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science which man has acquired, has exposed innumerable impostures of this kind, and so many detections have thrown a coloring of suspicion over all the rest. Credulity bowever, and especially religious credulity, seems to be a leading property to which ihe imbecility of inan has exposed his existence. In proportion as the human mind becomes improved and enlightened, it becomes less credulous, less disposed to swallow absurd and marvellous doctrines. The sublime and elevated power of contemplation excludes all credulity, and surveys with steadiness, the character of different beings or objects; it enquires with patient perseverance, and never suffers itself to be thrown off from that well balanced position, which takes in all the points and bearings of any given portion of Physical existence. Intellectual precipitancy leadeth to error; it is the character of the mind in search of truth, to move in an easy and happy medium of doubt,-always disposed to be influenced by the greatest quantity of evidence which the nature of the case presents to view, when a man in a state of intellectual fanity reads in holy writ, the story of Jonah and the whale, or in other words the big fish; it is scarcely possible to refrain from a burst of laughter. If religious superstition were not blinded by the inherent nature of her own character, she would be ashamed of the gross attempts to impose upon men, such miraculous tales for a system of truth and genuine-theology ; but nothing will tend to destroy superstition, more than a persevering attention to the laws of nature; no man who understands these laws, and who perspi. cuously surveys the immutable properties which they possess, can possibly believe in the hob-goblin stories of antiquity. It may be objected here that Newton was a good philosopher ; that he understood well the laws of nature, and yet, that he was a believer in the christian religion ; in the first place, it is un.. certain in what respects he was a believer, or how far in his own mind he might have rejected certain absurd and ridiculous parts of the Old and New Testament: It is well known, that he did not believe in the doctrine of the Trinity, and his knowledge of the solar system, must have elevated him above any kind of credence in the following declaration in holy writ, Sun stand thou still upon Gibeon, and thou moon in the valley of Agalon; but if we concede what has generally been considered as a fact, that he was a christian upon a graduated scale, it. will prove nothing in the present case. A correct knowledge of the laws of nature, includes something more than mere mathematical calculation, or demonstration, it includes some. thing more than planetary revolutions, eccentricity of comets or magnitude of celestial bodies; that important and useful science, which embraces all the operations of the human mind, and on which in fact the welfare of the intelligent world depends, was not well understood by Newton; he understood physical nature, but with the moral science he was much less conversant'; he had not compared the operations of the un, derstanding, with the doctrines and opinions contained in the Bible. From such a comparison 'made without prejudice, deductions must have 'followed hostile to the sentiments of the church, and to that system of religion, from which the church has drawn its tenets; these tenets must eventually give way to a thorough knowledge of moral and physical existence.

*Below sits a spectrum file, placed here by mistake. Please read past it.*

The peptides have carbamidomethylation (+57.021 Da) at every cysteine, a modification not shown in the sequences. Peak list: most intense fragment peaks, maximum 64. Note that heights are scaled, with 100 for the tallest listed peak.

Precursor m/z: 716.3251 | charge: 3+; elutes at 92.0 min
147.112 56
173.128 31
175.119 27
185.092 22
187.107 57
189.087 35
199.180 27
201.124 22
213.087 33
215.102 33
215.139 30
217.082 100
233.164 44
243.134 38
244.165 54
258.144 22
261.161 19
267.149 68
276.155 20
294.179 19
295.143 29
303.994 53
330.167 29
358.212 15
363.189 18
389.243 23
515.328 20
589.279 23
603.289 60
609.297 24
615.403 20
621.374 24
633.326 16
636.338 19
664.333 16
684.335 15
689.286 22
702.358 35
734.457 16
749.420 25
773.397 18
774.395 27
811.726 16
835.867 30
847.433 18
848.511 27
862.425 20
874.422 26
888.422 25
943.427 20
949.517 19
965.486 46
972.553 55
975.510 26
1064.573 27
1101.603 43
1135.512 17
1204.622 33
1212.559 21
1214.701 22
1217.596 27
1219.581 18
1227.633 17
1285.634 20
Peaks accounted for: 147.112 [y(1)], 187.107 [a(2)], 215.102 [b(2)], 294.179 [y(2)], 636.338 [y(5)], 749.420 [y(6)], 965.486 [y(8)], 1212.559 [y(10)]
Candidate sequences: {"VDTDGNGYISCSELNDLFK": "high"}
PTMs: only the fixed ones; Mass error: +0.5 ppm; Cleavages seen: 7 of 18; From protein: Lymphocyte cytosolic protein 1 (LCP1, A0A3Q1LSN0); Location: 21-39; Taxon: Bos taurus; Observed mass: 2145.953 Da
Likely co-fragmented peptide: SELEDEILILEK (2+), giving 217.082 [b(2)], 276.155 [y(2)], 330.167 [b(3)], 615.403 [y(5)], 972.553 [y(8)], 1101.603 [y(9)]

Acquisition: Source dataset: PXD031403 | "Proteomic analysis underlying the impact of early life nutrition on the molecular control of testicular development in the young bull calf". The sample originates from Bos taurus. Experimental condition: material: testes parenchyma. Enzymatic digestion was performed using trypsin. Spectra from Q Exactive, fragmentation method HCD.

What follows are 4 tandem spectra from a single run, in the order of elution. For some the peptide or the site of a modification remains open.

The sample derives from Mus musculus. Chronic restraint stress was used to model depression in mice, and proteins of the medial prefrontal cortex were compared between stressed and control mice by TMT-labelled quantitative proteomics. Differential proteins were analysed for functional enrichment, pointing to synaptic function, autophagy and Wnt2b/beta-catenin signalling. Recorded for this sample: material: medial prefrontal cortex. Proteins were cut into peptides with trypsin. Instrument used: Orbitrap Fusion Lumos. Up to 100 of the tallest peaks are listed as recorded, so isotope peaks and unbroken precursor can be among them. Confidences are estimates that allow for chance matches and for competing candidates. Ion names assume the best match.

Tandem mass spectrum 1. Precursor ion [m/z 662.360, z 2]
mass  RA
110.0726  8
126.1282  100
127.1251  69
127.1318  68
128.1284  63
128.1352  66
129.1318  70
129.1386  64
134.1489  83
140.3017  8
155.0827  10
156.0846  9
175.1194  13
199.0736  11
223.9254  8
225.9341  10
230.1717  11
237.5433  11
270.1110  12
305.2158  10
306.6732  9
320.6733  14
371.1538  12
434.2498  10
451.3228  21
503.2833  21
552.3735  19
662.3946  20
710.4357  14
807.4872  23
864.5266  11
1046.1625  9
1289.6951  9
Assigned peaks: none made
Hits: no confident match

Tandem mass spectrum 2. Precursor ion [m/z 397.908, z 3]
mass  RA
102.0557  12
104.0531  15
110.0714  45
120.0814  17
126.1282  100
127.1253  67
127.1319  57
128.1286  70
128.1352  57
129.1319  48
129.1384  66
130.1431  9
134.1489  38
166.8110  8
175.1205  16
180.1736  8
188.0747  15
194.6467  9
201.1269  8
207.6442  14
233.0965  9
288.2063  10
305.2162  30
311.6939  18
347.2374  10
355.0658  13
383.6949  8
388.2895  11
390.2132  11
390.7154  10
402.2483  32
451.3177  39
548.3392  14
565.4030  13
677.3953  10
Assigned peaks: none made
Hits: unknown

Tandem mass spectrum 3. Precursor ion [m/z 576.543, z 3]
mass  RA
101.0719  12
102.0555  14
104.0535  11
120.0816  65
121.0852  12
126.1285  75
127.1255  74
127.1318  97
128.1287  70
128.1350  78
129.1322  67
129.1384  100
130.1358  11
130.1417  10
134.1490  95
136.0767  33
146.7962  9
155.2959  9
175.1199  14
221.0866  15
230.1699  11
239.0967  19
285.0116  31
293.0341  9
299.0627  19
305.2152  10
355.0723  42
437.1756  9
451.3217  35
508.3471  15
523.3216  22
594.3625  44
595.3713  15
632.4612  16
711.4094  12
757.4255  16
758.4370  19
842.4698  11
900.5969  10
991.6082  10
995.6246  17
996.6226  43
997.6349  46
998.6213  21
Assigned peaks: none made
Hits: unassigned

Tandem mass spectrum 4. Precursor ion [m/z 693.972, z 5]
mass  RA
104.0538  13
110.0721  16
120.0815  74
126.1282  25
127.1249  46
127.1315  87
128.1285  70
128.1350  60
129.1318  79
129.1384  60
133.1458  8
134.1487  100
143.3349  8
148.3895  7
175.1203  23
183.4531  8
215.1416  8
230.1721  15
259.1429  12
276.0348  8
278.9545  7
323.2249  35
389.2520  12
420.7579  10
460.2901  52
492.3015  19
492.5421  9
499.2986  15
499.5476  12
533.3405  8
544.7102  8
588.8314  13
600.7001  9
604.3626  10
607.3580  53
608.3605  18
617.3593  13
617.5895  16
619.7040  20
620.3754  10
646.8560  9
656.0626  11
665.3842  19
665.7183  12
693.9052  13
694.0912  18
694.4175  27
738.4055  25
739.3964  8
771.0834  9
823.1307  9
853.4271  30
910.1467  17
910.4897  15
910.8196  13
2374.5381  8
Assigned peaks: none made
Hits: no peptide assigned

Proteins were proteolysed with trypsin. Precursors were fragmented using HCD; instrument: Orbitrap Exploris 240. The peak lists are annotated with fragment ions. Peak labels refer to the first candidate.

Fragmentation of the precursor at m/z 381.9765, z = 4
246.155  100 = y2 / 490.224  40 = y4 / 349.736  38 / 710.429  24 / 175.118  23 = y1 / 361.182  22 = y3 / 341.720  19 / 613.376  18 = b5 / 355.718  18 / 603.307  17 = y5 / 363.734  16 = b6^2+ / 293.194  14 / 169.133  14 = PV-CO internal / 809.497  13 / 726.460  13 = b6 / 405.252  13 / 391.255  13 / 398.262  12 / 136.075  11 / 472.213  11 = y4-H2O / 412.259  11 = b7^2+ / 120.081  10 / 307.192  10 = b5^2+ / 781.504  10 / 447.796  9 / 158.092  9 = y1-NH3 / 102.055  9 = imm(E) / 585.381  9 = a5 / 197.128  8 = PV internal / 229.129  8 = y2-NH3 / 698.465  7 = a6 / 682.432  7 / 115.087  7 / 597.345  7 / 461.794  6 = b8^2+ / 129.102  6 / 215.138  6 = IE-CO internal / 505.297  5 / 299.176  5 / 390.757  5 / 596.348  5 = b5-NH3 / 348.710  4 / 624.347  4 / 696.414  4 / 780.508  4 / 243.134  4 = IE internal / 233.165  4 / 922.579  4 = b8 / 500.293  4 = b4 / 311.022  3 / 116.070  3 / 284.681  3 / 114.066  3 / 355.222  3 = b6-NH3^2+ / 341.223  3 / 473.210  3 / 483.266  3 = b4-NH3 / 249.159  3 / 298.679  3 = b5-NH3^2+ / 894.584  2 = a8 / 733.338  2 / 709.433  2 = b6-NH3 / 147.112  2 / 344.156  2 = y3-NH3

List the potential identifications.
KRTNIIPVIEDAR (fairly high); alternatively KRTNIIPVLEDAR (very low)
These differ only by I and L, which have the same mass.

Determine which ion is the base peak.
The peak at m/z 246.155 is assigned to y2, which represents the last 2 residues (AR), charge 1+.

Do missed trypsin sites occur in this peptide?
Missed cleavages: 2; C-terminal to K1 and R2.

FOR THE PROSPECT. It would be difficult to determine whether folly or baseness, was the most prominent characteristic of the authors of the christian religion. Their object seems to have been, to impose upon the credulity of mankind, and propagate a religion as divine, which they must have known to be false; but they appear at the same time, to have been destitute of the talents necessary to the judicious performance of so difficult a piece of business. They were astonishingly successful it is true, but their success was among the unthinking class of people, who did not examine the merits of the system, or take reason as the criterion of their decision. If they had, they would never have adopted a religion so pregnant with absurdity, as thai which was published by the Apostles of the carpenter. Jesus.